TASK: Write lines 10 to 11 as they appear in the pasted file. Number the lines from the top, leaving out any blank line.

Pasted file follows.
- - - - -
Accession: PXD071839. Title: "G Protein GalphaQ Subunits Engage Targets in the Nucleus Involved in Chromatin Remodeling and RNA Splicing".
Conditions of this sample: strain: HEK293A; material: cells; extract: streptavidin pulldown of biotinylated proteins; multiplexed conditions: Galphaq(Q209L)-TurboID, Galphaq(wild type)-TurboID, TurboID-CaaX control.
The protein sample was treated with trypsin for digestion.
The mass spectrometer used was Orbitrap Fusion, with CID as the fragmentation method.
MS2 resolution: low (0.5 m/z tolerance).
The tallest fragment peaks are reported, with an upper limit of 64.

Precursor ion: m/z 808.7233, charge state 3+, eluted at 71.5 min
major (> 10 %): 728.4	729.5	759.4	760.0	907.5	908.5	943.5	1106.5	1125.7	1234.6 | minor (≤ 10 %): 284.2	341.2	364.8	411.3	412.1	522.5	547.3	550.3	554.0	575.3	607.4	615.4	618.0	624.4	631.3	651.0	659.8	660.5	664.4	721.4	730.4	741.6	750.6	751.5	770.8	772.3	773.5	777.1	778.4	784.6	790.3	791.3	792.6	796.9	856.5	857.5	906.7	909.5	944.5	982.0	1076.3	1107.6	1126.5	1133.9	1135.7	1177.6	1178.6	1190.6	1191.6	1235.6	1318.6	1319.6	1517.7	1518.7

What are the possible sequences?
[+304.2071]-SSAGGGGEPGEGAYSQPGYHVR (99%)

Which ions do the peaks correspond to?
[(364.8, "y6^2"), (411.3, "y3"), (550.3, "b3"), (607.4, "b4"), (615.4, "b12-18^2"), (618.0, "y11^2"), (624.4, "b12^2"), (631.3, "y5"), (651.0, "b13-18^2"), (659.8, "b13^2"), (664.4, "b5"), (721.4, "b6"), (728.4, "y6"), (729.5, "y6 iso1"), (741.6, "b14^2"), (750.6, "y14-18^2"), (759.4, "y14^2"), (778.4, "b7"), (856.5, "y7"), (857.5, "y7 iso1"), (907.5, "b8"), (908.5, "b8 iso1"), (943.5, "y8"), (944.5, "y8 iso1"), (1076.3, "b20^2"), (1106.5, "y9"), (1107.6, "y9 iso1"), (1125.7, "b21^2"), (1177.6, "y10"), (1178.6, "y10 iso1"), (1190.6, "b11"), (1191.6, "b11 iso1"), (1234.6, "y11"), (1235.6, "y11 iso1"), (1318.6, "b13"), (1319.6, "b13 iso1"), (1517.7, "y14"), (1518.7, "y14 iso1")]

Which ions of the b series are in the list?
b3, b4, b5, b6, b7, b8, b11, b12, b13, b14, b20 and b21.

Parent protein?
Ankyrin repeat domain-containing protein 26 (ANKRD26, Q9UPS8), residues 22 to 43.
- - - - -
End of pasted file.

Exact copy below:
[+304.2071]-SSAGGGGEPGEGAYSQPGYHVR (99%)

Which ions do the peaks correspond to?